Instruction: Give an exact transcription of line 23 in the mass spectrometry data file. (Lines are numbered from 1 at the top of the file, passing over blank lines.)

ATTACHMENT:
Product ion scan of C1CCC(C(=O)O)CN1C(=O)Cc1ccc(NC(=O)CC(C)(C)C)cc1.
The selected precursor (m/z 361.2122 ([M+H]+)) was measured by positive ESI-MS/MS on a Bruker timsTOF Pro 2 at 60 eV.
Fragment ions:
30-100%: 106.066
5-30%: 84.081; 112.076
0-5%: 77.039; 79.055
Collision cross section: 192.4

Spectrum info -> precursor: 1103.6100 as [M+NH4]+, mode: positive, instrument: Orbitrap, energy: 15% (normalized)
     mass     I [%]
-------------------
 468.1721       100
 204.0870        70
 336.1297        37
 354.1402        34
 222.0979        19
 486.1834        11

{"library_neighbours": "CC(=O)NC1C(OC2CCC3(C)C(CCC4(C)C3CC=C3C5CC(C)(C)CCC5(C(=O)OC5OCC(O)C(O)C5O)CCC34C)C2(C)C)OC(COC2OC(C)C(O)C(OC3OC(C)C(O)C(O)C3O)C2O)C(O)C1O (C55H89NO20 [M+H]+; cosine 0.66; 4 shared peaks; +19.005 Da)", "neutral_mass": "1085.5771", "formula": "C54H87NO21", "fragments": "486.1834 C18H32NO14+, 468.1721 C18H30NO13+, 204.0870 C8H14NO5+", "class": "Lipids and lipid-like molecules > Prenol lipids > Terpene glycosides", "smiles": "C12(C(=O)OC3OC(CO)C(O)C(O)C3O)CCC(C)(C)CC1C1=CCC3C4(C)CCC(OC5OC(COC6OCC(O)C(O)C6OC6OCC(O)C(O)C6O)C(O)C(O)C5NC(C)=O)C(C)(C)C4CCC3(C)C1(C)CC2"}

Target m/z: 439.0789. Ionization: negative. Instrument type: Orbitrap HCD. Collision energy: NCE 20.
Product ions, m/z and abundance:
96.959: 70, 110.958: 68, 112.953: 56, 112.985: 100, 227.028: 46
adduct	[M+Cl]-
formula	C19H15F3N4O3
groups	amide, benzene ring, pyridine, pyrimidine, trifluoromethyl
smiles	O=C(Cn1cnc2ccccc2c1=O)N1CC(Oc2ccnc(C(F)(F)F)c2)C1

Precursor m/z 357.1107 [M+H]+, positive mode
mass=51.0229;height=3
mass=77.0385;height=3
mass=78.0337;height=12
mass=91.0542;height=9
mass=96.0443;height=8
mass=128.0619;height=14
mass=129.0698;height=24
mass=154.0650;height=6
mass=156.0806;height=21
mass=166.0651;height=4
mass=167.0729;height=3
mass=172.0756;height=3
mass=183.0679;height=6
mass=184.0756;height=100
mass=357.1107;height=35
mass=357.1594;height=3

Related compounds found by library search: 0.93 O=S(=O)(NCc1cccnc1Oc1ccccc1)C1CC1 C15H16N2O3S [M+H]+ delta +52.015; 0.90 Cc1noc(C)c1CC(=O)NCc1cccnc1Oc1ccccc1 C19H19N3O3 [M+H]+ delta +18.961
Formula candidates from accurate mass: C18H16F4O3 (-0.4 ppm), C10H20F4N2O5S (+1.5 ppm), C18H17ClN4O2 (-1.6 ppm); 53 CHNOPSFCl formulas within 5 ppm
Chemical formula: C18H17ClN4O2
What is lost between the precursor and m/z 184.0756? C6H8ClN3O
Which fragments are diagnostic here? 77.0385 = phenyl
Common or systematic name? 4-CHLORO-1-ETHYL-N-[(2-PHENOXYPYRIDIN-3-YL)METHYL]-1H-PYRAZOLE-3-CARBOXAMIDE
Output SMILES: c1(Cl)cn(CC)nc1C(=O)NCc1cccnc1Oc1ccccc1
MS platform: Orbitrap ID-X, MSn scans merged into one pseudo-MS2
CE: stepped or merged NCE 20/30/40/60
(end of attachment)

groups	amide, benzene ring, pyridine, pyrimidine, trifluoromethyl